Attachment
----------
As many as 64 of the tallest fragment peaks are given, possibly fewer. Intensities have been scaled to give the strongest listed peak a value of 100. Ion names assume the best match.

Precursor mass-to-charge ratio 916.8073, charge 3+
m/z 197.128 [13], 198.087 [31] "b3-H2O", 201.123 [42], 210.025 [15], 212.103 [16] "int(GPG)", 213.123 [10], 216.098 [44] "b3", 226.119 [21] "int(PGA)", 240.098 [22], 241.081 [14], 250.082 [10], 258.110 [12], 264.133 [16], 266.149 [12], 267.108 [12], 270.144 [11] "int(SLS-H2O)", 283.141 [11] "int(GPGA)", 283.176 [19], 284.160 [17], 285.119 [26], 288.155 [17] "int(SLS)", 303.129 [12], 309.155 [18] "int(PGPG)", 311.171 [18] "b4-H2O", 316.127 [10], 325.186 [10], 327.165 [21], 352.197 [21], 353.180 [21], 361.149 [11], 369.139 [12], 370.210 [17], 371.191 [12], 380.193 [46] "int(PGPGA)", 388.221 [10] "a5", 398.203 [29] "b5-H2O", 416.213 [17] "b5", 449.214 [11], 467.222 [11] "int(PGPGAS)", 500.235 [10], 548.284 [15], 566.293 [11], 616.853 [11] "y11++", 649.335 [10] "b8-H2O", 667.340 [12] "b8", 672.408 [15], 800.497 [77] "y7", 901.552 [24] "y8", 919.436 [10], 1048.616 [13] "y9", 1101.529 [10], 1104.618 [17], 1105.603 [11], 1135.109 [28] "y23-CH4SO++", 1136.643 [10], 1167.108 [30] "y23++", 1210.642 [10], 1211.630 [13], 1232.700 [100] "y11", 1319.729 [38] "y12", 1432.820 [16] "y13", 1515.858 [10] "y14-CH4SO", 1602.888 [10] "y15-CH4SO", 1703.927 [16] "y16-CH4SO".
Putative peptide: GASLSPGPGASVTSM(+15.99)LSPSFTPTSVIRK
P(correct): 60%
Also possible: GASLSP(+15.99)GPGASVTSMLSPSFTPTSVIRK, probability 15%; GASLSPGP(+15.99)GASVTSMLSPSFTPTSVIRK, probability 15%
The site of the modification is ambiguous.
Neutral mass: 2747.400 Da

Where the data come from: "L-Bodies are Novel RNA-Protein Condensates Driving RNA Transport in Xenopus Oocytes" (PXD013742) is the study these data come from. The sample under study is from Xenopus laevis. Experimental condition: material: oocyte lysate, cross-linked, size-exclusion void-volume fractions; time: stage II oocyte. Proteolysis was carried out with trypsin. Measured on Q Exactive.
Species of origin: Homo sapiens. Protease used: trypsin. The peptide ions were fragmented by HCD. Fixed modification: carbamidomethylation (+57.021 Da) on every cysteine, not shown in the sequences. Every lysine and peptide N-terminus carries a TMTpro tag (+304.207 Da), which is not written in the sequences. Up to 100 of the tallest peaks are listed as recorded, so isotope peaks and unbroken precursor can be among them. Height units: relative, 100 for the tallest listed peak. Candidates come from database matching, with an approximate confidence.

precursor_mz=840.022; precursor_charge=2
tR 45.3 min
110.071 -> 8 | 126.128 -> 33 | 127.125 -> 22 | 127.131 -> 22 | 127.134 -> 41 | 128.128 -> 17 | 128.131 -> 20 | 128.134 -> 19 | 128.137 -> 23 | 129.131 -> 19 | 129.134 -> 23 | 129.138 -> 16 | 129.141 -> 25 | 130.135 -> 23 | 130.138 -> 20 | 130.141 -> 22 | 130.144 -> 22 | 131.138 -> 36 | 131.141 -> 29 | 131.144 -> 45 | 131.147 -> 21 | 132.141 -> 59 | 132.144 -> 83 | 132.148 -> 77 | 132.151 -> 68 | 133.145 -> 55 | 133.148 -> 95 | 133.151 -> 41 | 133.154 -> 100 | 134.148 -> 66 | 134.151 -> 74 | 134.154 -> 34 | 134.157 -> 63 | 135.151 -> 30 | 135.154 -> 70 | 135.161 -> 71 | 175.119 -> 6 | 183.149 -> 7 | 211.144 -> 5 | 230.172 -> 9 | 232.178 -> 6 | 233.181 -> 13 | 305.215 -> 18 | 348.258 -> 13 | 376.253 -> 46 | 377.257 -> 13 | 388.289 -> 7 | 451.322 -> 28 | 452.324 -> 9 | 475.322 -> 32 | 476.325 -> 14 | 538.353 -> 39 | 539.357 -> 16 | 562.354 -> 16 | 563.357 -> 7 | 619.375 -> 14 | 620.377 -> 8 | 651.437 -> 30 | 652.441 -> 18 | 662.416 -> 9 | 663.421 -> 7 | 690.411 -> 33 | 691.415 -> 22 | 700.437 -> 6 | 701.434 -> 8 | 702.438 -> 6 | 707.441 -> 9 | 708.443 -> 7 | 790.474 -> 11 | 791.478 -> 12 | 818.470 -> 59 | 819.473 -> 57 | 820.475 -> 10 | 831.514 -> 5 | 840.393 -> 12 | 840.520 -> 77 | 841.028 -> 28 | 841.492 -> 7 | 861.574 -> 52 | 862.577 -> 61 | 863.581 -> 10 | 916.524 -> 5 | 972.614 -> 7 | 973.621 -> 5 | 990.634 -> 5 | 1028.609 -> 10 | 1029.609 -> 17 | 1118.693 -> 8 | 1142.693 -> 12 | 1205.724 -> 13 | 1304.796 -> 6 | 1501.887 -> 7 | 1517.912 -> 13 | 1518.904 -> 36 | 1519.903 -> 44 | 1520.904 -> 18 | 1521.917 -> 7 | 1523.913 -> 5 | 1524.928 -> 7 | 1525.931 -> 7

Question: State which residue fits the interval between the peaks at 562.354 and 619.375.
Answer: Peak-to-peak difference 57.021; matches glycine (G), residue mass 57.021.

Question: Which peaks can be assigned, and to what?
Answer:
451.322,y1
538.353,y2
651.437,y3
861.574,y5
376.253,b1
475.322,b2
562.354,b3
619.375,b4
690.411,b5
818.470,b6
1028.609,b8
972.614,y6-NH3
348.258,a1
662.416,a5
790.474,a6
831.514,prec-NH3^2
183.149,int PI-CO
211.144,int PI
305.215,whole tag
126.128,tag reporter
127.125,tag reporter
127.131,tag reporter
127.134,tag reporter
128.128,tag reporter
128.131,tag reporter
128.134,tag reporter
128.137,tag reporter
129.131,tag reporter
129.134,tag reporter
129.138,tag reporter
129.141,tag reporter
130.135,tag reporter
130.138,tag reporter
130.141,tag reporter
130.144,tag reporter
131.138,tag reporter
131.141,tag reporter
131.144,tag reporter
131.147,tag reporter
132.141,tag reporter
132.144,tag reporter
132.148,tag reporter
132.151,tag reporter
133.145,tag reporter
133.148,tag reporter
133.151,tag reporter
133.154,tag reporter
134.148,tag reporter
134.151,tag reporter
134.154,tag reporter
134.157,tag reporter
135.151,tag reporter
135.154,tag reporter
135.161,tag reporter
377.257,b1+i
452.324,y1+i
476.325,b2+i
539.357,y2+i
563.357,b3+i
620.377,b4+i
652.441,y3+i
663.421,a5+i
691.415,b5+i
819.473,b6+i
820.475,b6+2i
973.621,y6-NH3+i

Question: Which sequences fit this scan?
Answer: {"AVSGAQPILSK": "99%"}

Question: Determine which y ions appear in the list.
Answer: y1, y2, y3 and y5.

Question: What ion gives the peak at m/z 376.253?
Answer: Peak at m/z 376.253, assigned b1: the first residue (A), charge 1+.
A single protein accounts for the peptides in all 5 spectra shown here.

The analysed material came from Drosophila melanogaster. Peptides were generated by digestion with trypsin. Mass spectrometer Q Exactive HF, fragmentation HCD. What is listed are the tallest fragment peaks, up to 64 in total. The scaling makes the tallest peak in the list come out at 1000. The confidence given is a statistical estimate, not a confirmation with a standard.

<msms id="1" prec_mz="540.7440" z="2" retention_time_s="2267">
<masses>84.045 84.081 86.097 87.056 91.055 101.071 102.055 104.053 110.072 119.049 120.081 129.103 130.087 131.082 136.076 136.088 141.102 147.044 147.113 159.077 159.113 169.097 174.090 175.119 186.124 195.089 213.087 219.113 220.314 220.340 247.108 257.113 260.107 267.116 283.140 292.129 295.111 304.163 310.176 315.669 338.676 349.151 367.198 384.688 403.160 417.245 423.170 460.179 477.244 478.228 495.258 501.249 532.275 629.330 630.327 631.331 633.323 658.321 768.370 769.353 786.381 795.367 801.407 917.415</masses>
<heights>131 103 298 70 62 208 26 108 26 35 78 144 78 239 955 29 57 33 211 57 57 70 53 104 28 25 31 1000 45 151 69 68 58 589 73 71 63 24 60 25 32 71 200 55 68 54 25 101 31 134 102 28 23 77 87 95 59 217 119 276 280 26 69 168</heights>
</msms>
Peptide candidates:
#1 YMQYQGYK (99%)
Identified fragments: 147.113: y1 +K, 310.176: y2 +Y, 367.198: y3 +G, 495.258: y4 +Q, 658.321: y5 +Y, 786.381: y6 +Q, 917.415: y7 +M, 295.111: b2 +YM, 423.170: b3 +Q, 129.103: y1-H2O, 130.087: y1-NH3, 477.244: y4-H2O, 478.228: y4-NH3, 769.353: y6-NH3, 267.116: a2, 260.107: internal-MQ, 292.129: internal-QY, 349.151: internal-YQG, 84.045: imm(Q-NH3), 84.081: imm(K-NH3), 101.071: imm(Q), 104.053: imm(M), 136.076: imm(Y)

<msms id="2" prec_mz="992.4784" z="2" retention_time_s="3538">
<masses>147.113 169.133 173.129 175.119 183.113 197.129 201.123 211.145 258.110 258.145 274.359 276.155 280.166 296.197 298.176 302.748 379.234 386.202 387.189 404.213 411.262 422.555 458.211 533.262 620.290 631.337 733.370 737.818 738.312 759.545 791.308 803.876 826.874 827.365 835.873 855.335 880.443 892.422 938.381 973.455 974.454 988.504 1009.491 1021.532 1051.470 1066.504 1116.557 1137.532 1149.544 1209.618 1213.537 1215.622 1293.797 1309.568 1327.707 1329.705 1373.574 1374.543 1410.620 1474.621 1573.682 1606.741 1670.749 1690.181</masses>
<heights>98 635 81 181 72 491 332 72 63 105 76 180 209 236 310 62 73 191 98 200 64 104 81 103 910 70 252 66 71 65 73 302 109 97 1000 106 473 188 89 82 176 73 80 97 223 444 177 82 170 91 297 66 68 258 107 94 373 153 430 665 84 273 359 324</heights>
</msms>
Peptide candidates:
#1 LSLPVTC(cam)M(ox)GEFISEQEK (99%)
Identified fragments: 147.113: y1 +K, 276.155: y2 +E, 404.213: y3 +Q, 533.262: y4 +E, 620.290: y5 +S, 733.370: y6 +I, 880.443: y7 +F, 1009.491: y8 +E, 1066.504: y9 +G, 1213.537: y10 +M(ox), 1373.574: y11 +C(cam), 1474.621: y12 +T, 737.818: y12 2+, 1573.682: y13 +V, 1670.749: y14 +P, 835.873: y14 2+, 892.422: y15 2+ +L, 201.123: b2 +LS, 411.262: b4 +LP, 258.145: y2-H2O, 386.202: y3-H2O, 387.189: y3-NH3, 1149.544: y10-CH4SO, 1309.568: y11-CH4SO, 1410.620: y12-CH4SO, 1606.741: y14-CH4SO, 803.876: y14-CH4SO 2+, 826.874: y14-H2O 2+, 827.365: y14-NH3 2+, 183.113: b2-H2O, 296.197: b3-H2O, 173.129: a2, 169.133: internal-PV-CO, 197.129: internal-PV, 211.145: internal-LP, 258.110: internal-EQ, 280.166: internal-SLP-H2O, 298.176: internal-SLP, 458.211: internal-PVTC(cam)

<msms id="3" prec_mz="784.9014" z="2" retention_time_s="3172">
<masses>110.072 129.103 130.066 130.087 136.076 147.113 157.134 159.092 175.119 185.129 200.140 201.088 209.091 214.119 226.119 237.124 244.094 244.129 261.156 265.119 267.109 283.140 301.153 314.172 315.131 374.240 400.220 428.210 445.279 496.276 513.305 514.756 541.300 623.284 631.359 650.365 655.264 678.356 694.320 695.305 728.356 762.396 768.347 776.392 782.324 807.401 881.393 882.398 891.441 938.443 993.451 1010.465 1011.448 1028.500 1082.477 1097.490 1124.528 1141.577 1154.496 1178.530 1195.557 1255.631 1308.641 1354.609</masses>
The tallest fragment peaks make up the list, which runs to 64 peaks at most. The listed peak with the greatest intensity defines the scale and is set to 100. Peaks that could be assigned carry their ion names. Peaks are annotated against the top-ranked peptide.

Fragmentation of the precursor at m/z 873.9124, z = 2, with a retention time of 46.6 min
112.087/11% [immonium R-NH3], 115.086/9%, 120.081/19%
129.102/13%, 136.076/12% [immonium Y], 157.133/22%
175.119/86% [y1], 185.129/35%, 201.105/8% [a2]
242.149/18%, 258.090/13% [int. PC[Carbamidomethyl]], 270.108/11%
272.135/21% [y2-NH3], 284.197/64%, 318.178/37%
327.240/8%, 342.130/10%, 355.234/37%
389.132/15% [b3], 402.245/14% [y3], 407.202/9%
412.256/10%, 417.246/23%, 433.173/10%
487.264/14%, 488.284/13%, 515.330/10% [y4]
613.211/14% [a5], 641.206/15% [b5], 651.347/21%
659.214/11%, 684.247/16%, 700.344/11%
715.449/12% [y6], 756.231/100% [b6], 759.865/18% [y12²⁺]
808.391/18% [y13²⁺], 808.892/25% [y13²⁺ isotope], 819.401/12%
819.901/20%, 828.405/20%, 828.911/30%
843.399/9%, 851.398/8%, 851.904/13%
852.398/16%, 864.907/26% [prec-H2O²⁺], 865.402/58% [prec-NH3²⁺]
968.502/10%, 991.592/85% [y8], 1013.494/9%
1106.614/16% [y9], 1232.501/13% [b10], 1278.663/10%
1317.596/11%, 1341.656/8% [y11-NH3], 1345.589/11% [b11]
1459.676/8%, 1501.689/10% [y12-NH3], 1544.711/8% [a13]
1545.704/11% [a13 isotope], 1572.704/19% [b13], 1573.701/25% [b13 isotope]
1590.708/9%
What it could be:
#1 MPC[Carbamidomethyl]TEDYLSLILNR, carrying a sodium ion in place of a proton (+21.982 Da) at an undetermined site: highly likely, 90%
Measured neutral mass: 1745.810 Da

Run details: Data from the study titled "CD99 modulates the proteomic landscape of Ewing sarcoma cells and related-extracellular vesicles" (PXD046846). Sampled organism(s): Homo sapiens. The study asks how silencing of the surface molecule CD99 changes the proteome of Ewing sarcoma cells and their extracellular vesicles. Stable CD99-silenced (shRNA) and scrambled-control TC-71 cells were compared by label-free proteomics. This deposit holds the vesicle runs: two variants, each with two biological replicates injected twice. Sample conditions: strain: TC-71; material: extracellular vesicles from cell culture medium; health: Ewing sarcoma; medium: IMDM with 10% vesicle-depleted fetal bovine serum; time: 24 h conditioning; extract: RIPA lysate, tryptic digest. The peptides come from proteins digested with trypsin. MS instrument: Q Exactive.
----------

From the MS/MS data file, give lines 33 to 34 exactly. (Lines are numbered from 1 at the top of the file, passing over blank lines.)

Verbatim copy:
831.514,prec-NH3^2
183.149,int PI-CO